Guest Commentary: Are We Up to the Challenge of Green Energy?

March 28, 2013 10:58 AM2 comments

Many of us are concerned about our increasingly erratic climate and wonder how future generations will cope. Is there anything we can do as a community in Falls Church about this? This article provides one option.

The largest source of climate-affecting greenhouse gas emissions comes from energy made from burning fossil fuels such as coal, natural gas and oil. Renewable energy sources, such as wind and solar, avoid most greenhouse gas emissions. However, transitioning to renewable energy is challenging – especially for small jurisdictions like the City of Falls Church.

A program developed by the U.S. Environmental Protection Agency (EPA) offers us a voluntary and low-cost way to help support companies that produce renewable energy, thereby aiding efforts to reduce use of fossil fuels. To add some fun, the EPA’s program, called the Green Power Community Challenge, sets targets directly related to the energy we use. Reach the targets and you get the right to call yourself an EPA Green Power Community. At present, 45 communities in the U.S. have met the challenge (none in Virginia!).

Understanding the Green Power Community Challenge targets requires some background explanation. Companies producing renewable energy (such as from a wind farm) are allowed to issue proof of production certificates, called Renewable Energy Certificates (RECs), for the renewable electricity they produce. These RECs have value (and can be bought and sold) because renewable energy avoids the health and climate damage caused by fossil-based energy. When you buy RECs you get the right to claim the environmental benefits of the renewable energy, and you also provide funds to help develop more renewable energy.

The RECs sold by producers of renewable energy come in amounts too large for most consumers to purchase directly. As a result, brokers have emerged who package RECs in consumer-friendly quantities. These brokers also work with utility companies to package REC purchases in amounts that match a consumer’s home energy use, and to allow consumers to pay for the RECs with small additions to their monthly utility bill (starting at $2 per month). Like stock or real estate brokers, REC brokers include fees for their services in the price of their RECs. The City of Falls Church has partnered with one of these brokers – a company called 3 Degrees – both as a source of RECs and to help us manage our efforts to reach the EPA Green Power Community Challenge target.

Now back to those targets. The EPA sets them based on the size of a community, and gives us a year to achieve it. For our city, the target is the purchase of renewable energy equivalent to 3% of our annual electricity usage (that’s a little over 4,000 Megawatt-hours). The EPA is flexible as to where we get renewable energy, and allows us to count RECs purchased through 3 Degrees or any other recognized source (see a list of options on the City’s web site at www.fallschurchva.gov/GreenPower). It is also possible to include RECs issued to our residents and businesses who install solar photovoltaic systems. How about RECs purchased by businesses located in our City? By all means!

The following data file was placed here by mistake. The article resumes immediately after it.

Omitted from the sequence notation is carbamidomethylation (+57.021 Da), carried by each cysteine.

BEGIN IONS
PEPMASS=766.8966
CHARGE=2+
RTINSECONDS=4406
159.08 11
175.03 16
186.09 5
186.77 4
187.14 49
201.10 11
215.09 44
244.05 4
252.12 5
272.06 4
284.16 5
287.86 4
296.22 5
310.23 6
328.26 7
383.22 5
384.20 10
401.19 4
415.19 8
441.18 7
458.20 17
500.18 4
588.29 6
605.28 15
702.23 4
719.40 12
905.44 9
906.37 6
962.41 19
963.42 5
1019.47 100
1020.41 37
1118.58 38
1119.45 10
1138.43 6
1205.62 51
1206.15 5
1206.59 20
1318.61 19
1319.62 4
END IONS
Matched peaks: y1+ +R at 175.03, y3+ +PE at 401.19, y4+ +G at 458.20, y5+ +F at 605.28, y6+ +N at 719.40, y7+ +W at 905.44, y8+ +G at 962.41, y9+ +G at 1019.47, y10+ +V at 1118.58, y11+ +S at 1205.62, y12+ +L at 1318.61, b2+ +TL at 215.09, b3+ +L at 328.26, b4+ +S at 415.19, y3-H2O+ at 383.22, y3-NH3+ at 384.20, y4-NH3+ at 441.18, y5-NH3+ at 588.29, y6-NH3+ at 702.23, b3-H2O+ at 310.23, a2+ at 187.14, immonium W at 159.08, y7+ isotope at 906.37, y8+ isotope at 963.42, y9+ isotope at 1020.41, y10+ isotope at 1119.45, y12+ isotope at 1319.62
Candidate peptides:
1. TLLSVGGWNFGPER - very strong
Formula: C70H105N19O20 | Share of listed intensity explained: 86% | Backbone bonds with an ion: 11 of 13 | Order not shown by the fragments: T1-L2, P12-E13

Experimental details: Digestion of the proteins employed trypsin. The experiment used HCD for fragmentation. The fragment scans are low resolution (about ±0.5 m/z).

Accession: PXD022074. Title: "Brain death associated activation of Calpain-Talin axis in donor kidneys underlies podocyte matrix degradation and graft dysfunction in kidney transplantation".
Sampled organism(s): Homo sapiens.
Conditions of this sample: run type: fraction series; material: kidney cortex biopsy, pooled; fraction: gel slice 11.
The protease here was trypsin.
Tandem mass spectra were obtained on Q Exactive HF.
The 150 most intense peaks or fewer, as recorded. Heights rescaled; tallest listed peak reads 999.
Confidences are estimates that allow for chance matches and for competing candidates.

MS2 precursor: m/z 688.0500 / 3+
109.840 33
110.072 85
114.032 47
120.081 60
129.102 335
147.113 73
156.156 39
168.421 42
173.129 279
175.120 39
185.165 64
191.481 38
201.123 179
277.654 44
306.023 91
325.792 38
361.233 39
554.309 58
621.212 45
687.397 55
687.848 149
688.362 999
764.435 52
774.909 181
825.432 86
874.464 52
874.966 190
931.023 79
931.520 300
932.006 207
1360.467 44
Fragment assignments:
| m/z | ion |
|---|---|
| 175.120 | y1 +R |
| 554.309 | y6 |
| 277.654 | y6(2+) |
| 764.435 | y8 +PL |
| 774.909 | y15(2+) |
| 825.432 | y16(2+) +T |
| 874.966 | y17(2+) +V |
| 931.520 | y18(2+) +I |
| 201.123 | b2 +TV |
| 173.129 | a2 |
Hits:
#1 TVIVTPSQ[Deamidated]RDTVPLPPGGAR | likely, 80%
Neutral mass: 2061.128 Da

So how are we doing as a city? We began last September, when our City Council voted to accept the EPA Green Power Community Challenge (and also authorized purchase of enough RECs for our City government to qualify to become an EPA Green Power Partner). As of the moment, the City is about half way to meeting the target and we’re making steady progress. But we need more of our households and businesses to sign up to purchase RECs over the next five months. See the web site above for more information on how to participate and help The Little City become the first community in Virginia to become a Green Power Community.

As mentioned at the beginning of this article, this program is just one way we can do our part to address greenhouse gas emissions. There are many others. Getting an energy audit of our homes is a good way to get ideas on how to reduce energy consumption. Purchasing EnergyStar rated appliances is another. Shopping and dining at our local businesses helps reduce greenhouse gas emissions associated with travel by car. Insisting on energy efficient guidelines like LEED for new municipal and privately owned commercial buildings demonstrates our community’s commitment to reducing greenhouse gas emissions. Becoming a Green Power Community really is all about strengthening our community.


Peter Adriance serves on the City of Falls Church’s Environmental Services Council. He and his wife match 100% of their household energy with RECs purchased through Dominion Virginia Power’s Green Power Program.

  • FallsChurchCitizen

    Speaking of budget priorities as Falls Church homeowners already face a large real estate tax increase…

  • Helen Black

    This is what the council spends money on, a piece of paper? Once in the grid, renewable energy is impossible to separate from conventionally generated energy. This makes purchasing of a REC equal to purchasing a claim, that the REC owner consumed energy from the renewable portion of the whole energy in the grid. Therefore REC purchase does not affect how much renewable energy was actually generated – only how it was distributed. Basically, our city is subsidizing the market for renewable energy. I don’t want to be the first community in Virginia to become a Green Power Community for the joke will be on us. All of the city’s money isn’t even going to the actual creation of the renewable energy source. Looking at a program in Oregon, only 67 percent of investment purchased RECs; the remaining 33 percent was spent on staff and publicity. On average, 19 percent of green programs’ revenues go to marketing, but at small utilities that percentage is far greater.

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